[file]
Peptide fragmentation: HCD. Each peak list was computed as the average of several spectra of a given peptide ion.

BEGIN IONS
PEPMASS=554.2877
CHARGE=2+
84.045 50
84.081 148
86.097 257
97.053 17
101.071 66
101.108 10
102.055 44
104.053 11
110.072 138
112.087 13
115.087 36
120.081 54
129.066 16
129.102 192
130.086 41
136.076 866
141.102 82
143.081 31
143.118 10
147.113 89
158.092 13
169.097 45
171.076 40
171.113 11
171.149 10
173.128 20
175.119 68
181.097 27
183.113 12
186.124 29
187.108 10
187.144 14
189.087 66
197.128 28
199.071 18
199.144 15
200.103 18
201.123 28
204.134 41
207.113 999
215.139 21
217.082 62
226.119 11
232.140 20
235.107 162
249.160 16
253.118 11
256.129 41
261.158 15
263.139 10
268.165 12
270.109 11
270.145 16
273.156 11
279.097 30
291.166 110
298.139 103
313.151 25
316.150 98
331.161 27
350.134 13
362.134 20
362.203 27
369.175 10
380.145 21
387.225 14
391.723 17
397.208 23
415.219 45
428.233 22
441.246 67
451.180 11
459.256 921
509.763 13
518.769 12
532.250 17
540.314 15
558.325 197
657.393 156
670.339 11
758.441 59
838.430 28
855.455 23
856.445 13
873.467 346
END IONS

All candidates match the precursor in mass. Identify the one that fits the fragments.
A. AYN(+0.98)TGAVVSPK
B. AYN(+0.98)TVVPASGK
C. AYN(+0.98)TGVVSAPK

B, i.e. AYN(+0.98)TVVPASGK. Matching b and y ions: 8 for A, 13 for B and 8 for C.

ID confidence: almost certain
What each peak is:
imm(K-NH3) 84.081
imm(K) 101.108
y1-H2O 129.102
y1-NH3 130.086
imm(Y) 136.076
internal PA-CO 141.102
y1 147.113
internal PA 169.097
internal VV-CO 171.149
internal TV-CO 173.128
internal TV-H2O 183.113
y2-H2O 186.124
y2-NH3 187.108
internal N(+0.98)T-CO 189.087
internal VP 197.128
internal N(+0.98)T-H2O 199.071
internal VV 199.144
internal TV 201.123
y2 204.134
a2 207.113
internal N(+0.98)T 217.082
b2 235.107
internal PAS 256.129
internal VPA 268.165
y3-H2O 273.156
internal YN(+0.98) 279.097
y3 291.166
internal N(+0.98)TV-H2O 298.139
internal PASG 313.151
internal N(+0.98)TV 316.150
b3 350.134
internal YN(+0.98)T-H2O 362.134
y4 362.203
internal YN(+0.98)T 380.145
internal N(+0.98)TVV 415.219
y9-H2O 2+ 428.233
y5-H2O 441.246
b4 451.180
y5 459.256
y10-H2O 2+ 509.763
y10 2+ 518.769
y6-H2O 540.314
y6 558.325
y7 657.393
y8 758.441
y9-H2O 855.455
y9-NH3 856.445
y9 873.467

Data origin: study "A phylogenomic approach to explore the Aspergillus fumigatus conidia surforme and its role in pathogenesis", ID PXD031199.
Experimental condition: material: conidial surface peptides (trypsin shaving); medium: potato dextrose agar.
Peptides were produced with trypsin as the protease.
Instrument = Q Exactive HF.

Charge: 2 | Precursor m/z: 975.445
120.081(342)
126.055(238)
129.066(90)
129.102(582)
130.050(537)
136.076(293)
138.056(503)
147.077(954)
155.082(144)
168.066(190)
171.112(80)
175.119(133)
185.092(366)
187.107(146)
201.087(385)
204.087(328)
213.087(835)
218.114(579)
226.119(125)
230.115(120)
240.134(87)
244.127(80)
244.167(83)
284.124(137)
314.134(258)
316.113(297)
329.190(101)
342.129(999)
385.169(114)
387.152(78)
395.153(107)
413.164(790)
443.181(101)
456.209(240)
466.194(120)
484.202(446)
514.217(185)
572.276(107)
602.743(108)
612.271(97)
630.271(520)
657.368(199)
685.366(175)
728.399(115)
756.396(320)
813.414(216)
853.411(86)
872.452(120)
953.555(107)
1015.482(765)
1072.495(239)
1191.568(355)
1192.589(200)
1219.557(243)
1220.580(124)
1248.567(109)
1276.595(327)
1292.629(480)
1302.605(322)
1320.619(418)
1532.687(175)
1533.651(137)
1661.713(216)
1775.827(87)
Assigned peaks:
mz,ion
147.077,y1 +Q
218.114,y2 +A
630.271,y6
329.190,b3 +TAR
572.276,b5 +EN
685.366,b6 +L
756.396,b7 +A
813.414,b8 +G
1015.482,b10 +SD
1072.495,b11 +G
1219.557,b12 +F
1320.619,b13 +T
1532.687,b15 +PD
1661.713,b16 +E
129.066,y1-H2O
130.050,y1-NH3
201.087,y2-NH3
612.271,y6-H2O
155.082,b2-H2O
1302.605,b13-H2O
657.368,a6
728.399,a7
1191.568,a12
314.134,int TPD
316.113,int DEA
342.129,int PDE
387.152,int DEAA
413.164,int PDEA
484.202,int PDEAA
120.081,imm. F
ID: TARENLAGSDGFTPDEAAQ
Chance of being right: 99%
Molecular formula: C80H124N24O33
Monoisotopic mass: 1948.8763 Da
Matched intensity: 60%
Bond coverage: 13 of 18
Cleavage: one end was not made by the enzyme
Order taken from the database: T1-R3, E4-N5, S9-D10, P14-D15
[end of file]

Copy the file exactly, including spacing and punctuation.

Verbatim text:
Peptide fragmentation: HCD. Each peak list was computed as the average of several spectra of a given peptide ion.

BEGIN IONS
PEPMASS=554.2877
CHARGE=2+
84.045 50
84.081 148
86.097 257
97.053 17
101.071 66
101.108 10
102.055 44
104.053 11
110.072 138
112.087 13
115.087 36
120.081 54
129.066 16
129.102 192
130.086 41
136.076 866
141.102 82
143.081 31
143.118 10
147.113 89
158.092 13
169.097 45
171.076 40
171.113 11
171.149 10
173.128 20
175.119 68
181.097 27
183.113 12
186.124 29
187.108 10
187.144 14
189.087 66
197.128 28
199.071 18
199.144 15
200.103 18
201.123 28
204.134 41
207.113 999
215.139 21
217.082 62
226.119 11
232.140 20
235.107 162
249.160 16
253.118 11
256.129 41
261.158 15
263.139 10
268.165 12
270.109 11
270.145 16
273.156 11
279.097 30
291.166 110
298.139 103
313.151 25
316.150 98
331.161 27
350.134 13
362.134 20
362.203 27
369.175 10
380.145 21
387.225 14
391.723 17
397.208 23
415.219 45
428.233 22
441.246 67
451.180 11
459.256 921
509.763 13
518.769 12
532.250 17
540.314 15
558.325 197
657.393 156
670.339 11
758.441 59
838.430 28
855.455 23
856.445 13
873.467 346
END IONS

All candidates match the precursor in mass. Identify the one that fits the fragments.
A. AYN(+0.98)TGAVVSPK
B. AYN(+0.98)TVVPASGK
C. AYN(+0.98)TGVVSAPK

B, i.e. AYN(+0.98)TVVPASGK. Matching b and y ions: 8 for A, 13 for B and 8 for C.

ID confidence: almost certain
What each peak is:
imm(K-NH3) 84.081
imm(K) 101.108
y1-H2O 129.102
y1-NH3 130.086
imm(Y) 136.076
internal PA-CO 141.102
y1 147.113
internal PA 169.097
internal VV-CO 171.149
internal TV-CO 173.128
internal TV-H2O 183.113
y2-H2O 186.124
y2-NH3 187.108
internal N(+0.98)T-CO 189.087
internal VP 197.128
internal N(+0.98)T-H2O 199.071
internal VV 199.144
internal TV 201.123
y2 204.134
a2 207.113
internal N(+0.98)T 217.082
b2 235.107
internal PAS 256.129
internal VPA 268.165
y3-H2O 273.156
internal YN(+0.98) 279.097
y3 291.166
internal N(+0.98)TV-H2O 298.139
internal PASG 313.151
internal N(+0.98)TV 316.150
b3 350.134
internal YN(+0.98)T-H2O 362.134
y4 362.203
internal YN(+0.98)T 380.145
internal N(+0.98)TVV 415.219
y9-H2O 2+ 428.233
y5-H2O 441.246
b4 451.180
y5 459.256
y10-H2O 2+ 509.763
y10 2+ 518.769
y6-H2O 540.314
y6 558.325
y7 657.393
y8 758.441
y9-H2O 855.455
y9-NH3 856.445
y9 873.467

Data origin: study "A phylogenomic approach to explore the Aspergillus fumigatus conidia surforme and its role in pathogenesis", ID PXD031199.
Experimental condition: material: conidial surface peptides (trypsin shaving); medium: potato dextrose agar.
Peptides were produced with trypsin as the protease.
Instrument = Q Exactive HF.

Charge: 2 | Precursor m/z: 975.445
120.081(342)
126.055(238)
129.066(90)
129.102(582)
130.050(537)
136.076(293)
138.056(503)
147.077(954)
155.082(144)
168.066(190)
171.112(80)
175.119(133)
185.092(366)
187.107(146)
201.087(385)
204.087(328)
213.087(835)
218.114(579)
226.119(125)
230.115(120)
240.134(87)
244.127(80)
244.167(83)
284.124(137)
314.134(258)
316.113(297)
329.190(101)
342.129(999)
385.169(114)
387.152(78)
395.153(107)
413.164(790)
443.181(101)
456.209(240)
466.194(120)
484.202(446)
514.217(185)
572.276(107)
602.743(108)
612.271(97)
630.271(520)
657.368(199)
685.366(175)
728.399(115)
756.396(320)
813.414(216)
853.411(86)
872.452(120)
953.555(107)
1015.482(765)
1072.495(239)
1191.568(355)
1192.589(200)
1219.557(243)
1220.580(124)
1248.567(109)
1276.595(327)
1292.629(480)
1302.605(322)
1320.619(418)
1532.687(175)
1533.651(137)
1661.713(216)
1775.827(87)
Assigned peaks:
mz,ion
147.077,y1 +Q
218.114,y2 +A
630.271,y6
329.190,b3 +TAR
572.276,b5 +EN
685.366,b6 +L
756.396,b7 +A
813.414,b8 +G
1015.482,b10 +SD
1072.495,b11 +G
1219.557,b12 +F
1320.619,b13 +T
1532.687,b15 +PD
1661.713,b16 +E
129.066,y1-H2O
130.050,y1-NH3
201.087,y2-NH3
612.271,y6-H2O
155.082,b2-H2O
1302.605,b13-H2O
657.368,a6
728.399,a7
1191.568,a12
314.134,int TPD
316.113,int DEA
342.129,int PDE
387.152,int DEAA
413.164,int PDEA
484.202,int PDEAA
120.081,imm. F
ID: TARENLAGSDGFTPDEAAQ
Chance of being right: 99%
Molecular formula: C80H124N24O33
Monoisotopic mass: 1948.8763 Da
Matched intensity: 60%
Bond coverage: 13 of 18
Cleavage: one end was not made by the enzyme
Order taken from the database: T1-R3, E4-N5, S9-D10, P14-D15